*Winner will be notified via email and has 48 hours to claim prize. If prize is not claimed within that time a new winner will be selected at random.
I am guilty of road rage. Well, it’s actually watered down road rage. I am not a complete lunatic. I haven’t crashed my car into another vehicle or assaulted anyone. I bite my tongue most of the time when my children are in the car. However, when you are going through perimenopause some things are out of your control. Most recently, I yelled at a driver who didn’t turn right when the light was red. “It’s right on RED,” I shouted through my windshield. He didn’t hear me because we were separated by glass and metal. My kids were watching Tangled Ever After for the millionth time at an ear pounding volume. You aren’t tied down Rapunzel. Jump out of the damn tower already. “Come oooonnnn! Right on red. Right on red!” My low pitched screams sounded eerily similar to “Red rum! Red rum!” Listen, I was late to an appointment. I am always late. At this point I was perspiring and close to foaming at the mouth while Mandy Moore sang in the background. “Oh, what the hell! Go, you idiot!” My daughter asked, “What’s wrong Mommy?” I took a deep breath. Mommy was acting like a complete fool. Comic Louis CK has a great bit about road rage. It makes me laugh out loud every time I watch it.
My daughter loves books, but is too controlling to allow me to read all the time. (I have no idea where she gets that from) She wants to read to me. Unfortunately, she is not a child prodigy. So, she makes up a story to go along with the pictures. This morning she read me a book about Rapunzel. Her version is very different than the fairy tale I remember. It is definitely different from the board book we own:
“Rapunzel grew out her hair because she hates her mother. Her mom is always complaining.”
Come to think of it, my daughter refuses to get a haircut. She screams like a cast member on a Bravo TV reunion show. Is she reading me her autobiography?
A teenager accused in the shooting death of an innocent baby in Georgia was in court today. Nancy Grace is wetting her pants over this story. She is going to pull her hair back with a bedazzled bobby pin and analyze the entire case. By now you’ve probably heard what happened. A woman, pushing a stroller, was allegedly approached by two teenagers demanding money. When she refused they shot her and threatened to kill her baby. She didn’t have anything to give them. So, she says, one of the boys shot the 13-month-old in the face. If I were still a TV news reporter I would just give you the facts. However, after a decade, I retired from the business last year. So, I can tell you I think if these boys are guilty they deserve to rot in hell. They didn’t steal a candy bar from the corner store. They robbed this woman of a lifetime of memories. My heart breaks for this woman.
The mother of one of the suspects said, “My son didn’t do anything wrong. He was just a witness.” Really? I want to slap her. Your son, ma’am, was an accessory to a crime. He didn’t know they were going to rob that woman? He didn’t know his buddy had a gun? He pulled the trigger even if his finger wasn’t on the gun.
The problem with society is that, far too often, parents don’t hold their children accountable for their actions. I hate to get all Bill O’Reilly on you, but it’s true. I have interviewed hundreds of mothers and fathers after their children were sent to prison. It is rare that they apologize for the horrendous crime his or her child committed. I know you want to believe your child wouldn’t be capable of breaking the law. “He was a good boy.” Okay, maybe he was a good boy in kindergarten. Perhaps, he shared his red crayon when a friend couldn’t find one. Now, your kid is a thug. I am not saying it is always a parent’s fault. Sometimes you can think you are doing everything right and your child grows up to be Dylan Klebold.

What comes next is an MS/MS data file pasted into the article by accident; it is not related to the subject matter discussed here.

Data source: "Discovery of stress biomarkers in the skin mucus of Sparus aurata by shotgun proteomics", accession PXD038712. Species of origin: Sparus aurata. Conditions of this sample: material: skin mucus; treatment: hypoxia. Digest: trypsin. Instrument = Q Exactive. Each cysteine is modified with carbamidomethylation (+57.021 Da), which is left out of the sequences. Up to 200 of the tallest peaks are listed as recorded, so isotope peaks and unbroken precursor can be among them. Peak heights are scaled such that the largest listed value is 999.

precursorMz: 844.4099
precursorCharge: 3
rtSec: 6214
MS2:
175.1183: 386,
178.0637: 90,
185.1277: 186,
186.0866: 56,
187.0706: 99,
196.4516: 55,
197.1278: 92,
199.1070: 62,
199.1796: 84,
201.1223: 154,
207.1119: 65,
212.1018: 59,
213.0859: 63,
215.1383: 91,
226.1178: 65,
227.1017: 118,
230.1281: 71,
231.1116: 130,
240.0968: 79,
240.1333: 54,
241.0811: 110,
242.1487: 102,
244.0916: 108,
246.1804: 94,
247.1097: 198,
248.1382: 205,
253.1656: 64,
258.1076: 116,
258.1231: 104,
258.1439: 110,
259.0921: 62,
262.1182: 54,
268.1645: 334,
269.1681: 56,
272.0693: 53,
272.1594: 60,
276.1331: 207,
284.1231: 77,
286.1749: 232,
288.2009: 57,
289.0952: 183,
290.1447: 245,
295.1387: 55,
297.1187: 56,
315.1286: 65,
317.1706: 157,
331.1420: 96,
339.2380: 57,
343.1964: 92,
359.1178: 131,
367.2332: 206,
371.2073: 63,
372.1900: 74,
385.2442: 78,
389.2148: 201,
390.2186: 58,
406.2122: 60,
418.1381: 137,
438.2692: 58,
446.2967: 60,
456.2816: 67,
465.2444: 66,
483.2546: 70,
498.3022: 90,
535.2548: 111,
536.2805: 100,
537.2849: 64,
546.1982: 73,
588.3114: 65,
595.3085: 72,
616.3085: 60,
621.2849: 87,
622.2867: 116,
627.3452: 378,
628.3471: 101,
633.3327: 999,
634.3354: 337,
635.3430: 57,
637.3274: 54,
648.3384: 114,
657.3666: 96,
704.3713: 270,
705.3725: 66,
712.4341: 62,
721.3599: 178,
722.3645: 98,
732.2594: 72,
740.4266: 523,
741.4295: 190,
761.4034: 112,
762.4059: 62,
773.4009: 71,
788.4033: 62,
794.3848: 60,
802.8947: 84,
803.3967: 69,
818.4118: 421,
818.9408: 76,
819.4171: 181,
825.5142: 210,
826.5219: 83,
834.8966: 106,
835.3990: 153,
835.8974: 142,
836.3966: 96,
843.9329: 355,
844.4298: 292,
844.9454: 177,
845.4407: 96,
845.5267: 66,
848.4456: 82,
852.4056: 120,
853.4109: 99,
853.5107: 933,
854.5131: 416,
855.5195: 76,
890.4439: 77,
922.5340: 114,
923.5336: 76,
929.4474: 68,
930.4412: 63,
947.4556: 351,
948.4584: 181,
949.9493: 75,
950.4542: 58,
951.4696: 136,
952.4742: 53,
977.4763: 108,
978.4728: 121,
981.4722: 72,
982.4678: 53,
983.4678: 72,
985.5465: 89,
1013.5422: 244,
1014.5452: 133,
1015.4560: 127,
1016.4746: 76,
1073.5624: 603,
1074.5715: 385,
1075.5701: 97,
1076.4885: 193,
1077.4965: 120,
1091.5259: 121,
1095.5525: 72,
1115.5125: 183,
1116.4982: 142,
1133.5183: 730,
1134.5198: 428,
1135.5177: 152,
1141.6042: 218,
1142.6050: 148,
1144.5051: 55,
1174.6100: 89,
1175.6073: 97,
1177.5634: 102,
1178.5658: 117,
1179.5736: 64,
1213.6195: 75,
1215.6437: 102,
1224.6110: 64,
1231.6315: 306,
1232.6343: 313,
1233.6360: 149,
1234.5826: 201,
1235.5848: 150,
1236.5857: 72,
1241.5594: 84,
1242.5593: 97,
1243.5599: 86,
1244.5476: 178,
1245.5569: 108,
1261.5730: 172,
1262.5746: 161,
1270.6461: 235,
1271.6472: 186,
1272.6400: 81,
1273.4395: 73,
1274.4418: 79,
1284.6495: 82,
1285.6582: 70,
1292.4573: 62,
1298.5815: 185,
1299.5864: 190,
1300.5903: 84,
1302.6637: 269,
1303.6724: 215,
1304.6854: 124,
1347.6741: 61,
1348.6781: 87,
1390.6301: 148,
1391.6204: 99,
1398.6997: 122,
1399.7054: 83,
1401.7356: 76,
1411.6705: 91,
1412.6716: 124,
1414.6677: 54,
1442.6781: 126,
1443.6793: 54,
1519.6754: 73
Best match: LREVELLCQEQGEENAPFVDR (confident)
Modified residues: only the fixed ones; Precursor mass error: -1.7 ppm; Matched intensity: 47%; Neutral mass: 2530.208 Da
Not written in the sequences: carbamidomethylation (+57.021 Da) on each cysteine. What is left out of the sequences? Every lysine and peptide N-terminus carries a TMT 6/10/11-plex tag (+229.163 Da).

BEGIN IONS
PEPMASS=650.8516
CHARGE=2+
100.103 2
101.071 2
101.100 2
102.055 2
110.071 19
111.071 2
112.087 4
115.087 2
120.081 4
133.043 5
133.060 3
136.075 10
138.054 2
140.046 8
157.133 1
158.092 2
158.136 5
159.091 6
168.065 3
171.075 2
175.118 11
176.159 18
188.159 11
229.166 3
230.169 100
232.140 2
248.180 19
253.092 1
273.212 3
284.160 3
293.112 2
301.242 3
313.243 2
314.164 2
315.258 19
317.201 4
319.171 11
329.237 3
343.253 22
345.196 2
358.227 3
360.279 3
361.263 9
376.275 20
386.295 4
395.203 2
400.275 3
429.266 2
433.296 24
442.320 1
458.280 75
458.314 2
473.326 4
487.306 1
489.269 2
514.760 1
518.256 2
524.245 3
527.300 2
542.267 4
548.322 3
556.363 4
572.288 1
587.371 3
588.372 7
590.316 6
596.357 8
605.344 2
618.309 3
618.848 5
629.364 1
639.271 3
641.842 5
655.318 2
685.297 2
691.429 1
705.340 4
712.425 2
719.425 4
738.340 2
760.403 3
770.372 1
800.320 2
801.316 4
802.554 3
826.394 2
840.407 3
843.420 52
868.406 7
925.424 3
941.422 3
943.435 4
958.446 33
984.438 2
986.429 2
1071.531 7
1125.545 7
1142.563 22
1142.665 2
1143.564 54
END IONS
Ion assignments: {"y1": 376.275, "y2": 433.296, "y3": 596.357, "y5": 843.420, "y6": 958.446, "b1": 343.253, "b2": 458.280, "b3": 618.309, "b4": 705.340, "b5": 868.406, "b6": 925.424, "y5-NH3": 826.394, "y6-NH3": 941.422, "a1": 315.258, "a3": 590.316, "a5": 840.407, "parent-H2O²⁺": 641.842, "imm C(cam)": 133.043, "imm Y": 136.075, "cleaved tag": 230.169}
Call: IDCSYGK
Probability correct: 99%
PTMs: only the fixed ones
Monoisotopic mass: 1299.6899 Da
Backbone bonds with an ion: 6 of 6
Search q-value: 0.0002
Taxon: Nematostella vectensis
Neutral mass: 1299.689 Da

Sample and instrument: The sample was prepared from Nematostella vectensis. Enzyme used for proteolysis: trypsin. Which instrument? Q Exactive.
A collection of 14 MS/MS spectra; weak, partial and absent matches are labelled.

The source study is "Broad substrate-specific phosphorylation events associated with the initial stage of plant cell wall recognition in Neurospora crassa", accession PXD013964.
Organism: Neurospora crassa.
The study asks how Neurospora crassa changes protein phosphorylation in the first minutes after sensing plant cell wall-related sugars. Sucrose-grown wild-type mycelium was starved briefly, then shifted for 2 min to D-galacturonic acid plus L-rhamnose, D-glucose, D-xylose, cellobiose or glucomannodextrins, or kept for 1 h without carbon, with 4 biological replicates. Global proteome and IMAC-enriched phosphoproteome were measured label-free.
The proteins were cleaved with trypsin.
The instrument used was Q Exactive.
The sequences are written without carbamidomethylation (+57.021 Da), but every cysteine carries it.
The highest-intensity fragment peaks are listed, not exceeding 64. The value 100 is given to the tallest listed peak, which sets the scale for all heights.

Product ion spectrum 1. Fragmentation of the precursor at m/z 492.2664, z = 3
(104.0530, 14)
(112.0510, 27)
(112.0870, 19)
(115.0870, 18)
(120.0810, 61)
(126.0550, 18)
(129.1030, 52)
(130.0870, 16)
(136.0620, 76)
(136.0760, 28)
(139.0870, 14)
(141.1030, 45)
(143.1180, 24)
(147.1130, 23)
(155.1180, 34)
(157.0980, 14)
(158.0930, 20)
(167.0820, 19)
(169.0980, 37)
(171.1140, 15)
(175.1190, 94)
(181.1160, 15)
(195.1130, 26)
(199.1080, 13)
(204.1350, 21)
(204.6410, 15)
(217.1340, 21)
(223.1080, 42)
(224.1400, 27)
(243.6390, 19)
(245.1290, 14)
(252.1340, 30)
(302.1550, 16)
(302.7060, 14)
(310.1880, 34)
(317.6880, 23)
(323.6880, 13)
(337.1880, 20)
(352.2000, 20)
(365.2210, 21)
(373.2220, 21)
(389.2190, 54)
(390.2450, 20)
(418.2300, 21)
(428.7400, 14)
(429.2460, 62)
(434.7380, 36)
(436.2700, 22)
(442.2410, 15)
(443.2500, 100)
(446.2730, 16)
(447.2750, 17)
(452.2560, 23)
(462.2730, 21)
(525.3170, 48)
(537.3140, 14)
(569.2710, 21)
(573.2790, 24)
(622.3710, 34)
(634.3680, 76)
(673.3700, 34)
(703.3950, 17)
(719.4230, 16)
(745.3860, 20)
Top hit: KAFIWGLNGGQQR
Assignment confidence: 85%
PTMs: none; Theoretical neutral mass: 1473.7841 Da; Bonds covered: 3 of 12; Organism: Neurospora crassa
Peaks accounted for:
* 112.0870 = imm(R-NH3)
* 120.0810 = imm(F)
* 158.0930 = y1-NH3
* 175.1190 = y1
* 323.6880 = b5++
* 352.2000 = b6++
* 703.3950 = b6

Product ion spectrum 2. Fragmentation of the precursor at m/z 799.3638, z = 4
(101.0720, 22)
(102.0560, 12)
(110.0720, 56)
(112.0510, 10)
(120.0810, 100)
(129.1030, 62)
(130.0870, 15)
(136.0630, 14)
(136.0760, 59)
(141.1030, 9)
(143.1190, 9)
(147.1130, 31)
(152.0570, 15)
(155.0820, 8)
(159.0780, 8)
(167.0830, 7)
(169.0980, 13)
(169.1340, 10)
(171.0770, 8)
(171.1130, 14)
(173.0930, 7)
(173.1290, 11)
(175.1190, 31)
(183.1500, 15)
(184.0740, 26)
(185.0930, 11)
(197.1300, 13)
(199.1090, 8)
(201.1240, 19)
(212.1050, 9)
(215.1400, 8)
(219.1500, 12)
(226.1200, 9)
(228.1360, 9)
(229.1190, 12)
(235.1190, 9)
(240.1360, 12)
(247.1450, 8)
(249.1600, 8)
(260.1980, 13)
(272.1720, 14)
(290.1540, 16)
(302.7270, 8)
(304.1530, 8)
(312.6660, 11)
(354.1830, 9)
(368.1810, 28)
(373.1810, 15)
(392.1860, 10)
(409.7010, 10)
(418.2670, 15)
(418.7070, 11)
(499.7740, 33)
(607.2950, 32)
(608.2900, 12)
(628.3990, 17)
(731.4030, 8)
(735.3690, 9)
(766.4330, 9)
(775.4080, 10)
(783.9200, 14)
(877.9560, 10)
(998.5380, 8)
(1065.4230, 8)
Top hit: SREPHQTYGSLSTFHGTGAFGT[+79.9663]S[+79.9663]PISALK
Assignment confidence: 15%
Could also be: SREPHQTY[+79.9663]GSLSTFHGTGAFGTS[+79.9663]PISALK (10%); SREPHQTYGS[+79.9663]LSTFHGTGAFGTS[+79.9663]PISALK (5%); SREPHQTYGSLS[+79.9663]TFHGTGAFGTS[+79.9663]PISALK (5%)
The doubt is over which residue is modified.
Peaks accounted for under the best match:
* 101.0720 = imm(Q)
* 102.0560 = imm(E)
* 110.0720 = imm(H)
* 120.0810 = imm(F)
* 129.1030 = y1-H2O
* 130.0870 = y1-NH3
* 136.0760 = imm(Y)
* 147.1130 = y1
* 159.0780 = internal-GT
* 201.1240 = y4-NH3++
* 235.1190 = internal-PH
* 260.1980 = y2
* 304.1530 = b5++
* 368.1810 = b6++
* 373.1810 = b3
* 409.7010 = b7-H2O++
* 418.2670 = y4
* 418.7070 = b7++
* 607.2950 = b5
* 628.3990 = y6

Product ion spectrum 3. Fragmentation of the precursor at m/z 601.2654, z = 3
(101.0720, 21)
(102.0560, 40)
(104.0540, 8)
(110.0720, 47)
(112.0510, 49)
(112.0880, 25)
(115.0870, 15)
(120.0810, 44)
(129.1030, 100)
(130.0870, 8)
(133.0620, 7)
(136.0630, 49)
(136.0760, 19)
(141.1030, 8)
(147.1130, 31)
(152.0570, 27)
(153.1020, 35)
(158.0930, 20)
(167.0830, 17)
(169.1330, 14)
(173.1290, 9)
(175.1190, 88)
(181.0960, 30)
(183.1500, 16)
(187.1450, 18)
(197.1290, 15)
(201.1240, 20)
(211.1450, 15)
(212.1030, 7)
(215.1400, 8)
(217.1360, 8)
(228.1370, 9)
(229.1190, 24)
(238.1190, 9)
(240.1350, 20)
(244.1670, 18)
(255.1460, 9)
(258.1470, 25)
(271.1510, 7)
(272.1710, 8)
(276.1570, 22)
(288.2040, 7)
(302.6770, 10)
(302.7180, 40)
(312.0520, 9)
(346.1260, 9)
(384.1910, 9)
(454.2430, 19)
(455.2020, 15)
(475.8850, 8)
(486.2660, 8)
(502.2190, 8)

I like to think I am a good mother. Sure, I may lie to my kids from time to time to avoid a tantrum. We eat at fat food restaurants weekly. However, my children know the difference between right and wrong. They know there will be consequences if they break the rules. It doesn’t mean they are perfect. Several years ago my oldest joined in when a few kids broke school rules on a bus. (Can someone please tell me what the hell that smell is on school buses? Ever heard of Febreeze?) Anyway, the boys took turns writing curse words on a notebook. Perhaps, they were working on a new series for HBO? My son, who was knocked out of the spelling bee in the first round, spelled every word correctly which made it even more humiliating. I remember thinking, after the principal called, I am going to beat his ass. I didn’t lay a hand on him, but he started crying the minute we walked into the office. He was ashamed. He also knew he was in deep shit. He has been a model student ever since. I never blamed another kid. We took responsibility and apologized. I think it is the least the relatives in Georgia can do for that grieving mother.
I don’t know about your house, but in mine game night always ends in tears. Families always look so happy in the commercials, smiling and laughing. Don’t get me wrong, it starts out fun. My younger kids jump up and down with glee. They love playing board games. Our favorites are Hungry, Hungry Hippo, Twister and Trouble. I have to force my oldest to put down the IPad and play.You will spend time with your family and enjoy it, damn it!
They each take a turn, but quickly forget whose next. “It’s my turn.” “He took my turn.” “She just went.” I may not be able to remember why I am in the grocery store, but I can manage the order in a board game. My husband doesn’t help matters. He plays Candy Land like a football quarterback going for a Superbowl win. Would it kill him to let a 5-year-old win? No, he says they need to learn how to handle losing. No mercy. I say they will suffer years of disappointment and don’t need to cry over gumdrops and ladders.
I always swear that next time will be different. It won’t, but family game night is tradition tears and all.